kk:  It's insane!
AK:  Well that's one of the reasons I write my column.
We told you last week about Al Kooper's NEW MUSIC FOR OLD PEOPLE column ...a weekly feature spotlighting songs and artists that may have fallen beneath your radar.  We've already discovered a number of new artists through this column ... and you will, too.  (This week's list features two of our favorites ... "Good Thing" by Paul Revere and the Raiders, described by Paul Revere as "the five greatest notes in rock and roll ... the opening riff to 'Good Thing' ... and the brand new 
a cappella version of "Good Vibrations", done STUNNINGLY well by Wilson Phillips. (You have to hear this one to believe it!)   
The link again for all of this is: 
... and, speaking of Felix Cavaliere ... and The Doobie Brothers ... 
Here's Felix at B.B. King's ...
David Lewis
Man - wasn't Dave Mason and the Doobies both incredible last night- holy moley!!  
Ironically, right as I was running out the door the other night for the concert, I received a text from Al Kooper ... I've been talking to him all week ... we're doing a Forgotten Hits interview regarding a Rick Nelson album that he produced in the late '70's that was never released but has FINALLY seen the light of day now after all these years.
Anyway, I told him I that I hated to cut him short, but that I had to leave to head on over to The Drive's Birthday Party Concert ... where we were seeing The Doobie Brothers, Dave Mason and Jim Peterik.
Incredibly what he took away from all of that was this ... here is his texted response ... which I then forwarded to Jim Peterik:
Better take your Vehicle!
A nice nod from one of the all-time greats!
Verrry cool!  Al is one of my heroes - nice to have won his respect.
On one of my low-budget GoodTimes Beatles compilations, they have the whole Washington concert.  It is funny when Ringo's drum turntable sticks.
Also, "Yellow Submarine" is FINALLY going to be released on Bloo-Raye after some play in the theaters.  It was rumoured to be happening, but I'd heard it was going to be a motion-capture film (thank GOD they didn't follow through!)  I have the DVD that was released years ago, but I'm excited to see the fully restored version.  Later.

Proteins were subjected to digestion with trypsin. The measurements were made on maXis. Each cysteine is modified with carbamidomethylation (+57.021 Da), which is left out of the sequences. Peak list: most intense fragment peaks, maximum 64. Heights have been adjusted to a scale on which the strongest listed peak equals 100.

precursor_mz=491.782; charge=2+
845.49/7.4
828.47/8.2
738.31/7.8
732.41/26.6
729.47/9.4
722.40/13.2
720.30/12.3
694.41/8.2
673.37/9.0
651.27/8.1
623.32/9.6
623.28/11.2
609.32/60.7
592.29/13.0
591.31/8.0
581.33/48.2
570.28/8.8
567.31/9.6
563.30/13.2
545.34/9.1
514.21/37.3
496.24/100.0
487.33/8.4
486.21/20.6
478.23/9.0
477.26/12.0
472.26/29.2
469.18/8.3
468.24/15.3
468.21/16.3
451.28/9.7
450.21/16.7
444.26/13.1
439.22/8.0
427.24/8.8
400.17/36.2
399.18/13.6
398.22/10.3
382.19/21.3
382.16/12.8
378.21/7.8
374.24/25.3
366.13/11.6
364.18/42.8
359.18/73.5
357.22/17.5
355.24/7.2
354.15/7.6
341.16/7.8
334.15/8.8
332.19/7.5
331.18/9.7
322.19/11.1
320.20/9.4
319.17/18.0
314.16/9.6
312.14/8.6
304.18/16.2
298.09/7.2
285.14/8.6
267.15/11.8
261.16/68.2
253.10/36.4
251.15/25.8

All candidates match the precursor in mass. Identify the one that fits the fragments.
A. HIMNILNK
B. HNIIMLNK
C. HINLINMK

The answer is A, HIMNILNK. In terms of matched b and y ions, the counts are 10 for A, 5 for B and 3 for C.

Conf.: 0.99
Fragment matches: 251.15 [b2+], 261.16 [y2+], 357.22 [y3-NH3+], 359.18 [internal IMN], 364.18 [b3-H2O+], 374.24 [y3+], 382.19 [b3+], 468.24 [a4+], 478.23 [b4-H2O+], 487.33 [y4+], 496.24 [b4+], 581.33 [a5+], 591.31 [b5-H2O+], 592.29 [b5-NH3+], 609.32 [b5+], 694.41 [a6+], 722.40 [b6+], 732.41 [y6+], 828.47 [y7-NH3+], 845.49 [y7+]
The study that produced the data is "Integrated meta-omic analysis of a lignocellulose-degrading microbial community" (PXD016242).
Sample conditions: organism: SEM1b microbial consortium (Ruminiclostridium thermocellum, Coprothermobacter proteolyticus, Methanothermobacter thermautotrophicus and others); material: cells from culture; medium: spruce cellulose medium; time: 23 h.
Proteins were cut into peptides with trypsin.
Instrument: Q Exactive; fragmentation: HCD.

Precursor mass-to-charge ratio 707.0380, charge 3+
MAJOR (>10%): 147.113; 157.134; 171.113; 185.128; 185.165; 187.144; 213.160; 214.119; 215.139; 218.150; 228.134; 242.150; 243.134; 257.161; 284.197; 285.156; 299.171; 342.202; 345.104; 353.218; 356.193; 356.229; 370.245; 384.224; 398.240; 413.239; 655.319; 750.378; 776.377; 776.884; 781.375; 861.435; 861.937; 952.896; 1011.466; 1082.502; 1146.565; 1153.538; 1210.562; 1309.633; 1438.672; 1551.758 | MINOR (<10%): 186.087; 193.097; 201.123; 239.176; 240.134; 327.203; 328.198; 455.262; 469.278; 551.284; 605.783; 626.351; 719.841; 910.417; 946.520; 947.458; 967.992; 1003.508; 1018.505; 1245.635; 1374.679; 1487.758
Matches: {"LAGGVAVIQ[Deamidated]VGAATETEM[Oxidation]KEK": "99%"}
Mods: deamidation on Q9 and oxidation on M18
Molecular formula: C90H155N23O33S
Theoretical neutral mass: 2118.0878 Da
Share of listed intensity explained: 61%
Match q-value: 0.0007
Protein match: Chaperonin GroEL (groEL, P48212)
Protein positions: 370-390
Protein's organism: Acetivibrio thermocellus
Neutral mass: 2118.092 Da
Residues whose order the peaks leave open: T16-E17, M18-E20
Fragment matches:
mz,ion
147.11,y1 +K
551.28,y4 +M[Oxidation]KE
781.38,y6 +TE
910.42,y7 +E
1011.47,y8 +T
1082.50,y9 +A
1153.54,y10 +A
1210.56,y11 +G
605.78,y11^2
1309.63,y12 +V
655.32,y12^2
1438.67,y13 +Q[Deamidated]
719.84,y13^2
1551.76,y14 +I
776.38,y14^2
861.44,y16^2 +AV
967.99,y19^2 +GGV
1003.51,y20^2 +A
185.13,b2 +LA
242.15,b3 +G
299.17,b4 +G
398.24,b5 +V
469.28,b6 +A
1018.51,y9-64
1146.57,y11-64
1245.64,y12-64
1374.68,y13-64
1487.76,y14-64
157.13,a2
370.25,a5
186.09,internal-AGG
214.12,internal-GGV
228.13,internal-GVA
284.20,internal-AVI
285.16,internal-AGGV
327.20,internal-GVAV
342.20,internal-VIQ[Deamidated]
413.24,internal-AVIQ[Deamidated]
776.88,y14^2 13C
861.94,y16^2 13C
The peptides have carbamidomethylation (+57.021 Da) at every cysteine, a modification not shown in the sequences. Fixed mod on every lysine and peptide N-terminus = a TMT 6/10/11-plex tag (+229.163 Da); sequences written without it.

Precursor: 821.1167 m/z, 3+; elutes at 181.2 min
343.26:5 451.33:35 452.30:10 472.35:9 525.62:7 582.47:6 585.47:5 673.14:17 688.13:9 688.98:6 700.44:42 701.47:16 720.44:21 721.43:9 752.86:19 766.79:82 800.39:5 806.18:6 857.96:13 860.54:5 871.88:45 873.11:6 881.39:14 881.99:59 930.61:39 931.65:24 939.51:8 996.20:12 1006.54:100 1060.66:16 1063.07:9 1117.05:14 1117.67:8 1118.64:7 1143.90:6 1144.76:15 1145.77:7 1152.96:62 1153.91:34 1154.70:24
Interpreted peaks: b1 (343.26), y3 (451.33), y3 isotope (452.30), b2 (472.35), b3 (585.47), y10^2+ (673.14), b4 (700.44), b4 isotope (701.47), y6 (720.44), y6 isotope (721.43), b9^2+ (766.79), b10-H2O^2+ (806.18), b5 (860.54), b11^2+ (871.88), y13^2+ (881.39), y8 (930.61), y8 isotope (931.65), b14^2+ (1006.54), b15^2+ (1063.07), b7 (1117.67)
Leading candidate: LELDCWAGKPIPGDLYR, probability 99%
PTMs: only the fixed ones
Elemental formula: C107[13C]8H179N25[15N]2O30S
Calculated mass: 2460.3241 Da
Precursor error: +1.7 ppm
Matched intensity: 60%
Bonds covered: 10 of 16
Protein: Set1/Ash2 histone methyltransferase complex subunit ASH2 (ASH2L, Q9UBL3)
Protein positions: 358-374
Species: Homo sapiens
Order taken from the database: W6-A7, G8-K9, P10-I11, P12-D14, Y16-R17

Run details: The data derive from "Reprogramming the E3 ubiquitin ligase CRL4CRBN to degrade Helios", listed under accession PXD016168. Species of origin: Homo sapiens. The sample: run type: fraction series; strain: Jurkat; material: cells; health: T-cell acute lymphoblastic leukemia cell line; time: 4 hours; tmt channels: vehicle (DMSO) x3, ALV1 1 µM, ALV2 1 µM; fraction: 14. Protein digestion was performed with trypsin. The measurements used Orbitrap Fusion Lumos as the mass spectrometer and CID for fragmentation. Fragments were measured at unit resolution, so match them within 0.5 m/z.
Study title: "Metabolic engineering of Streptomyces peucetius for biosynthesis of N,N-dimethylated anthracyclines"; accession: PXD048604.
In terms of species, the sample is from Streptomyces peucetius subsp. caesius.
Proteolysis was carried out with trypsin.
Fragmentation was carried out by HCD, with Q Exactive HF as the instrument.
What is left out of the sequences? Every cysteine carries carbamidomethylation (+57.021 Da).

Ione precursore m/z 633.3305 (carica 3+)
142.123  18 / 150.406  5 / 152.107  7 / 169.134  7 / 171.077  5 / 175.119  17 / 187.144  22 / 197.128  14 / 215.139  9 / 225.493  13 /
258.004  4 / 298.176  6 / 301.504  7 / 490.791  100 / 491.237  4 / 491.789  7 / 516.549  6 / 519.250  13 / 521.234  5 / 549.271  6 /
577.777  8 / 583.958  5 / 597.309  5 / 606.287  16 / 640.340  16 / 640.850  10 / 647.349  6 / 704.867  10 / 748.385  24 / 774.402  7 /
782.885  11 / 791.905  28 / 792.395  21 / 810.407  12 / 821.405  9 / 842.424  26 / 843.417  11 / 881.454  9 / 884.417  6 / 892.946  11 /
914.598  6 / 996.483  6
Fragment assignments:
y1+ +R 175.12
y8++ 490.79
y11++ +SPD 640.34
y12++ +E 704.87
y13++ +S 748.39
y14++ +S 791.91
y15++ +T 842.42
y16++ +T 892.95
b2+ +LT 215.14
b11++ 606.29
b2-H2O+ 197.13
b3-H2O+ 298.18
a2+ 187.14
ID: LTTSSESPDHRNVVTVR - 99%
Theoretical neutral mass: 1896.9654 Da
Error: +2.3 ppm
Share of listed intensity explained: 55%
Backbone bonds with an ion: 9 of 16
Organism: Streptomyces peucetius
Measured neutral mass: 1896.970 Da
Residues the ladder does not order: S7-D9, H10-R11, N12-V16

I've had the Washington concert on VHS (and now DVD) for many, many years and have watched it numerous times ... have also seen it on the pseudo-big screen at various Beatlesfests over the years ... but the idea of seeing it play in a REAL movie theater, with surround-sound, up on the giant screen was quite appealing to me.  Hopefully, they'll eventually work out the necessary details in order to make that happen (even if it means giving a piece of the pie to Apple.)
As for "Yellow Submarine", I heard that it was being converted to 3-D ... but then that project had ALSO been "tabled" ... so I'm sure exactly what the plan was.  Truthfully, I think I've seen it as many times as I need to ... I was never much of a fan.  I have, however, turned a couple of generation of kids (and now grand-kids) on to the film ... so it's always interesting to see their reaction.  Bright and colorful (with only about 50% of good music in my opinion), I've found most of them to be bored with it, too ... just not enough of a story going on here to hold a kid's attention.  It might be cool to see once in 3-D, 'though.  (Couldn't wait to see "Titanic" again in 3-D ... and then never even went to see it!)  kk
Kent ... 
I just read that Carole King has been hinting that her songwriting days may be over.  I hope this isn't true.
Frank B.
I honestly don't know how much songwriting Carole King has been doing of late ... seems like it's been quite a while since anything new or memorable has come out ... but her career and track record when it comes to hits is pretty much unparalleled ... she's one of the most successful songwriters ever.  (Maybe she just needs a new songwriting partner ... imagine her pairing up with one of today's young, contemporary artists and putting together a brand new album of material ... that would be awesome!)  kk